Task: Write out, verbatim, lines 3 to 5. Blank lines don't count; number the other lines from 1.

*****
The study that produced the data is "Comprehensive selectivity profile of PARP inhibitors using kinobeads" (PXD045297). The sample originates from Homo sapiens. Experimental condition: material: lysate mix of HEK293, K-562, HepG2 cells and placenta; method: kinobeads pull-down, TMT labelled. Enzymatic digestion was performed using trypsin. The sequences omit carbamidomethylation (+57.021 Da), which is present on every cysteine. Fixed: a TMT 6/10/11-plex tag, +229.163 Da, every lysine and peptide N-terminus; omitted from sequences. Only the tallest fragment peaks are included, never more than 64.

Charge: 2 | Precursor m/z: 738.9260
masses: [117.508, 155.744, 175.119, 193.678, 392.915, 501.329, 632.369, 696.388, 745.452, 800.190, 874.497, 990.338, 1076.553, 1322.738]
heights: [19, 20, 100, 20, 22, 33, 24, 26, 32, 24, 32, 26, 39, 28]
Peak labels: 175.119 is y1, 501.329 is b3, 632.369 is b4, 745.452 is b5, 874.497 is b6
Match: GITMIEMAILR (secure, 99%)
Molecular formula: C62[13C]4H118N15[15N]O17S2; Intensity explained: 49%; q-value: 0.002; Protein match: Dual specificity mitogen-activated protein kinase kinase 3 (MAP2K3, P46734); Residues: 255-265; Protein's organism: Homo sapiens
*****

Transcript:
masses: [117.508, 155.744, 175.119, 193.678, 392.915, 501.329, 632.369, 696.388, 745.452, 800.190, 874.497, 990.338, 1076.553, 1322.738]
heights: [19, 20, 100, 20, 22, 33, 24, 26, 32, 24, 32, 26, 39, 28]
Peak labels: 175.119 is y1, 501.329 is b3, 632.369 is b4, 745.452 is b5, 874.497 is b6